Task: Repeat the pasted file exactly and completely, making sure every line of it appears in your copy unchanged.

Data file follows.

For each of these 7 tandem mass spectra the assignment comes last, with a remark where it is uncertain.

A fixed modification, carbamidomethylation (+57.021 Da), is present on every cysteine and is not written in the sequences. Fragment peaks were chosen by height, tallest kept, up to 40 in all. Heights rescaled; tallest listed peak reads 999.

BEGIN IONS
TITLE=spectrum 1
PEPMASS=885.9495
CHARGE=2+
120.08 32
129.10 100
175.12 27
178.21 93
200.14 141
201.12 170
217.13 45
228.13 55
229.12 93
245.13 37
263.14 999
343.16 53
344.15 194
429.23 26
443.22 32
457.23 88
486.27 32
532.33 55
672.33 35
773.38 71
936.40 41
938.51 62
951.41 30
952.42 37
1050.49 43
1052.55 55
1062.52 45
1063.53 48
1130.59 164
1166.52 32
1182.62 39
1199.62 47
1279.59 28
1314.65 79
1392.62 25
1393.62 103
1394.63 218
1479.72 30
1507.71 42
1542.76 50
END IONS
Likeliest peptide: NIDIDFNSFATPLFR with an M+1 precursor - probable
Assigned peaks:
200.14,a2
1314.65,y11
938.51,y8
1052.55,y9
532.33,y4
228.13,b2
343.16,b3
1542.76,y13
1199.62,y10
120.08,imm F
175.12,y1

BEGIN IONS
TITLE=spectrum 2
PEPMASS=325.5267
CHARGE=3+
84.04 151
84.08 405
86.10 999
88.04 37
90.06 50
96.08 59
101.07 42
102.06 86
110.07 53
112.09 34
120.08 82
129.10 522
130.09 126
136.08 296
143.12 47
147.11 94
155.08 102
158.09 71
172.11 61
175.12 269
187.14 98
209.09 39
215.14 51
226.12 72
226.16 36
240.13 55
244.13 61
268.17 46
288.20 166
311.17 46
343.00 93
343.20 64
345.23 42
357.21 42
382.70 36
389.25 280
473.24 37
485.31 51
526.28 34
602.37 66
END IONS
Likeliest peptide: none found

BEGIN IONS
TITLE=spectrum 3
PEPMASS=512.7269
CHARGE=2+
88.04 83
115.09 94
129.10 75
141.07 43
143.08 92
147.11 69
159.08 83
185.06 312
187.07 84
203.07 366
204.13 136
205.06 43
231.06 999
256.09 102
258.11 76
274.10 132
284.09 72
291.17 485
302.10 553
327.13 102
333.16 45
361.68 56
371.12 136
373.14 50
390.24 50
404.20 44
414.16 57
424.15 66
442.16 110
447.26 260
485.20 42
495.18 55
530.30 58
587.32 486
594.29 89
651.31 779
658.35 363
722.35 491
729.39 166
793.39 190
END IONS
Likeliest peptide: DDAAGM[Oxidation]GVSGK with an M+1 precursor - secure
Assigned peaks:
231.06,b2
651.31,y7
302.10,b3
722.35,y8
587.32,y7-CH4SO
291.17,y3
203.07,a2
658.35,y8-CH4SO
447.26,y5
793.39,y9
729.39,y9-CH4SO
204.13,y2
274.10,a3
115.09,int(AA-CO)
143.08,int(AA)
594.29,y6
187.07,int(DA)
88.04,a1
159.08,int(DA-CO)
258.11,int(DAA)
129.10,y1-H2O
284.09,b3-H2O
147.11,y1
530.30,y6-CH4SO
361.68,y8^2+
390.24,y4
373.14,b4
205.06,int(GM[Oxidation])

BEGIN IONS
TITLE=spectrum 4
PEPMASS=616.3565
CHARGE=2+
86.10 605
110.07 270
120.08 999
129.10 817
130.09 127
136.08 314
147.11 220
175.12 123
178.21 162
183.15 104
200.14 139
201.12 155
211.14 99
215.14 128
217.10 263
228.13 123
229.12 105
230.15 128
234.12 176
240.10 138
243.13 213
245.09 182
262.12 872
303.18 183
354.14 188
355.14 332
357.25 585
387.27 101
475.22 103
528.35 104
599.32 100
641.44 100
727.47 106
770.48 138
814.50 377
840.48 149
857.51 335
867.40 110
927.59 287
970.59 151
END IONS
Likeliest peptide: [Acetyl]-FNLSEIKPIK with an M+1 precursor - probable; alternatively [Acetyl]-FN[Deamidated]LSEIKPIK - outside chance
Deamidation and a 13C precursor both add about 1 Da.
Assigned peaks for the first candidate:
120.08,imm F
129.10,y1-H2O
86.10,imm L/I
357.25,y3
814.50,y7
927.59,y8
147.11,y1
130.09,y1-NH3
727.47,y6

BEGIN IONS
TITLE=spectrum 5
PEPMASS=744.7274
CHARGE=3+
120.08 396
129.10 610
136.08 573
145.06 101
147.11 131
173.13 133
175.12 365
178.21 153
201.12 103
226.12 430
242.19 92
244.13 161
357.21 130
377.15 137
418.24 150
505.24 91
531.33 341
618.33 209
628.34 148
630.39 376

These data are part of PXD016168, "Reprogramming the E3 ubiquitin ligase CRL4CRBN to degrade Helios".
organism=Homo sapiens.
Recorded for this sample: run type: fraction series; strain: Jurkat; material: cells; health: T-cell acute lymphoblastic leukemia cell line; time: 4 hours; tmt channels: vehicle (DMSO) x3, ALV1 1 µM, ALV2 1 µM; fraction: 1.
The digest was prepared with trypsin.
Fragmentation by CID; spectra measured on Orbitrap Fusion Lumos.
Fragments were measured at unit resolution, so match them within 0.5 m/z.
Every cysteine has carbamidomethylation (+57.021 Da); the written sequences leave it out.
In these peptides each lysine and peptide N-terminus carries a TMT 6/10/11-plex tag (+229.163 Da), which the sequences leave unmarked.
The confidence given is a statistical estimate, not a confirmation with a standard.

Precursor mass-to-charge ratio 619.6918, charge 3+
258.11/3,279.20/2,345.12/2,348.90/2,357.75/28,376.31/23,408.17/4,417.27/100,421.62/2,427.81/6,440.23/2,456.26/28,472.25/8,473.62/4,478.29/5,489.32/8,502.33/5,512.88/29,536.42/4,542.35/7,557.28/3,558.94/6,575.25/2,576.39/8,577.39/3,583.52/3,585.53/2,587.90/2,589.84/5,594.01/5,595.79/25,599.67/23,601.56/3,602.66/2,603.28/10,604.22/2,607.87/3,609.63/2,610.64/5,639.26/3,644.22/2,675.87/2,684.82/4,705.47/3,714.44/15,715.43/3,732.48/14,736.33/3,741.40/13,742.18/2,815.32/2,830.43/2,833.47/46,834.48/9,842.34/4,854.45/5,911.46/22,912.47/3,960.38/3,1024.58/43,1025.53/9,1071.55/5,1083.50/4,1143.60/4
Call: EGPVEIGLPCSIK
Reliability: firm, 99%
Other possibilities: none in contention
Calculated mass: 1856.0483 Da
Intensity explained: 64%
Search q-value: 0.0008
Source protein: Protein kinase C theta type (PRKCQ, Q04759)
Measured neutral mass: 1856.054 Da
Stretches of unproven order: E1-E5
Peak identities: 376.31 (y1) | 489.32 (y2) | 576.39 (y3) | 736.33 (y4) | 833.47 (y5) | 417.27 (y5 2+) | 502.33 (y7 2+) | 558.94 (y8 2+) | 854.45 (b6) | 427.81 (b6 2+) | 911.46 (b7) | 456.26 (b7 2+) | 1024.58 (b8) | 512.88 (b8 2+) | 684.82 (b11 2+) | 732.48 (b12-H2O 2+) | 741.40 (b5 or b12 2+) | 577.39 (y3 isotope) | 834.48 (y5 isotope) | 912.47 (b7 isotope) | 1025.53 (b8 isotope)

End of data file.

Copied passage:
For each of these 7 tandem mass spectra the assignment comes last, with a remark where it is uncertain.

A fixed modification, carbamidomethylation (+57.021 Da), is present on every cysteine and is not written in the sequences. Fragment peaks were chosen by height, tallest kept, up to 40 in all. Heights rescaled; tallest listed peak reads 999.

BEGIN IONS
TITLE=spectrum 1
PEPMASS=885.9495
CHARGE=2+
120.08 32
129.10 100
175.12 27
178.21 93
200.14 141
201.12 170
217.13 45
228.13 55
229.12 93
245.13 37
263.14 999
343.16 53
344.15 194
429.23 26
443.22 32
457.23 88
486.27 32
532.33 55
672.33 35
773.38 71
936.40 41
938.51 62
951.41 30
952.42 37
1050.49 43
1052.55 55
1062.52 45
1063.53 48
1130.59 164
1166.52 32
1182.62 39
1199.62 47
1279.59 28
1314.65 79
1392.62 25
1393.62 103
1394.63 218
1479.72 30
1507.71 42
1542.76 50
END IONS
Likeliest peptide: NIDIDFNSFATPLFR with an M+1 precursor - probable
Assigned peaks:
200.14,a2
1314.65,y11
938.51,y8
1052.55,y9
532.33,y4
228.13,b2
343.16,b3
1542.76,y13
1199.62,y10
120.08,imm F
175.12,y1

BEGIN IONS
TITLE=spectrum 2
PEPMASS=325.5267
CHARGE=3+
84.04 151
84.08 405
86.10 999
88.04 37
90.06 50
96.08 59
101.07 42
102.06 86
110.07 53
112.09 34
120.08 82
129.10 522
130.09 126
136.08 296
143.12 47
147.11 94
155.08 102
158.09 71
172.11 61
175.12 269
187.14 98
209.09 39
215.14 51
226.12 72
226.16 36
240.13 55
244.13 61
268.17 46
288.20 166
311.17 46
343.00 93
343.20 64
345.23 42
357.21 42
382.70 36
389.25 280
473.24 37
485.31 51
526.28 34
602.37 66
END IONS
Likeliest peptide: none found

BEGIN IONS
TITLE=spectrum 3
PEPMASS=512.7269
CHARGE=2+
88.04 83
115.09 94
129.10 75
141.07 43
143.08 92
147.11 69
159.08 83
185.06 312
187.07 84
203.07 366
204.13 136
205.06 43
231.06 999
256.09 102
258.11 76
274.10 132
284.09 72
291.17 485
302.10 553
327.13 102
333.16 45
361.68 56
371.12 136
373.14 50
390.24 50
404.20 44
414.16 57
424.15 66
442.16 110
447.26 260
485.20 42
495.18 55
530.30 58
587.32 486
594.29 89
651.31 779
658.35 363
722.35 491
729.39 166
793.39 190
END IONS
Likeliest peptide: DDAAGM[Oxidation]GVSGK with an M+1 precursor - secure
Assigned peaks:
231.06,b2
651.31,y7
302.10,b3
722.35,y8
587.32,y7-CH4SO
291.17,y3
203.07,a2
658.35,y8-CH4SO
447.26,y5
793.39,y9
729.39,y9-CH4SO
204.13,y2
274.10,a3
115.09,int(AA-CO)
143.08,int(AA)
594.29,y6
187.07,int(DA)
88.04,a1
159.08,int(DA-CO)
258.11,int(DAA)
129.10,y1-H2O
284.09,b3-H2O
147.11,y1
530.30,y6-CH4SO
361.68,y8^2+
390.24,y4
373.14,b4
205.06,int(GM[Oxidation])

BEGIN IONS
TITLE=spectrum 4
PEPMASS=616.3565
CHARGE=2+
86.10 605
110.07 270
120.08 999
129.10 817
130.09 127
136.08 314
147.11 220
175.12 123
178.21 162
183.15 104
200.14 139
201.12 155
211.14 99
215.14 128
217.10 263
228.13 123
229.12 105
230.15 128
234.12 176
240.10 138
243.13 213
245.09 182
262.12 872
303.18 183
354.14 188
355.14 332
357.25 585
387.27 101
475.22 103
528.35 104
599.32 100
641.44 100
727.47 106
770.48 138
814.50 377
840.48 149
857.51 335
867.40 110
927.59 287
970.59 151
END IONS
Likeliest peptide: [Acetyl]-FNLSEIKPIK with an M+1 precursor - probable; alternatively [Acetyl]-FN[Deamidated]LSEIKPIK - outside chance
Deamidation and a 13C precursor both add about 1 Da.
Assigned peaks for the first candidate:
120.08,imm F
129.10,y1-H2O
86.10,imm L/I
357.25,y3
814.50,y7
927.59,y8
147.11,y1
130.09,y1-NH3
727.47,y6

BEGIN IONS
TITLE=spectrum 5
PEPMASS=744.7274
CHARGE=3+
120.08 396
129.10 610
136.08 573
145.06 101
147.11 131
173.13 133
175.12 365
178.21 153
201.12 103
226.12 430
242.19 92
244.13 161
357.21 130
377.15 137
418.24 150
505.24 91
531.33 341
618.33 209
628.34 148
630.39 376

These data are part of PXD016168, "Reprogramming the E3 ubiquitin ligase CRL4CRBN to degrade Helios".
organism=Homo sapiens.
Recorded for this sample: run type: fraction series; strain: Jurkat; material: cells; health: T-cell acute lymphoblastic leukemia cell line; time: 4 hours; tmt channels: vehicle (DMSO) x3, ALV1 1 µM, ALV2 1 µM; fraction: 1.
The digest was prepared with trypsin.
Fragmentation by CID; spectra measured on Orbitrap Fusion Lumos.
Fragments were measured at unit resolution, so match them within 0.5 m/z.
Every cysteine has carbamidomethylation (+57.021 Da); the written sequences leave it out.
In these peptides each lysine and peptide N-terminus carries a TMT 6/10/11-plex tag (+229.163 Da), which the sequences leave unmarked.
The confidence given is a statistical estimate, not a confirmation with a standard.

Precursor mass-to-charge ratio 619.6918, charge 3+
258.11/3,279.20/2,345.12/2,348.90/2,357.75/28,376.31/23,408.17/4,417.27/100,421.62/2,427.81/6,440.23/2,456.26/28,472.25/8,473.62/4,478.29/5,489.32/8,502.33/5,512.88/29,536.42/4,542.35/7,557.28/3,558.94/6,575.25/2,576.39/8,577.39/3,583.52/3,585.53/2,587.90/2,589.84/5,594.01/5,595.79/25,599.67/23,601.56/3,602.66/2,603.28/10,604.22/2,607.87/3,609.63/2,610.64/5,639.26/3,644.22/2,675.87/2,684.82/4,705.47/3,714.44/15,715.43/3,732.48/14,736.33/3,741.40/13,742.18/2,815.32/2,830.43/2,833.47/46,834.48/9,842.34/4,854.45/5,911.46/22,912.47/3,960.38/3,1024.58/43,1025.53/9,1071.55/5,1083.50/4,1143.60/4
Call: EGPVEIGLPCSIK
Reliability: firm, 99%
Other possibilities: none in contention
Calculated mass: 1856.0483 Da
Intensity explained: 64%
Search q-value: 0.0008
Source protein: Protein kinase C theta type (PRKCQ, Q04759)
Measured neutral mass: 1856.054 Da
Stretches of unproven order: E1-E5
Peak identities: 376.31 (y1) | 489.32 (y2) | 576.39 (y3) | 736.33 (y4) | 833.47 (y5) | 417.27 (y5 2+) | 502.33 (y7 2+) | 558.94 (y8 2+) | 854.45 (b6) | 427.81 (b6 2+) | 911.46 (b7) | 456.26 (b7 2+) | 1024.58 (b8) | 512.88 (b8 2+) | 684.82 (b11 2+) | 732.48 (b12-H2O 2+) | 741.40 (b5 or b12 2+) | 577.39 (y3 isotope) | 834.48 (y5 isotope) | 912.47 (b7 isotope) | 1025.53 (b8 isotope)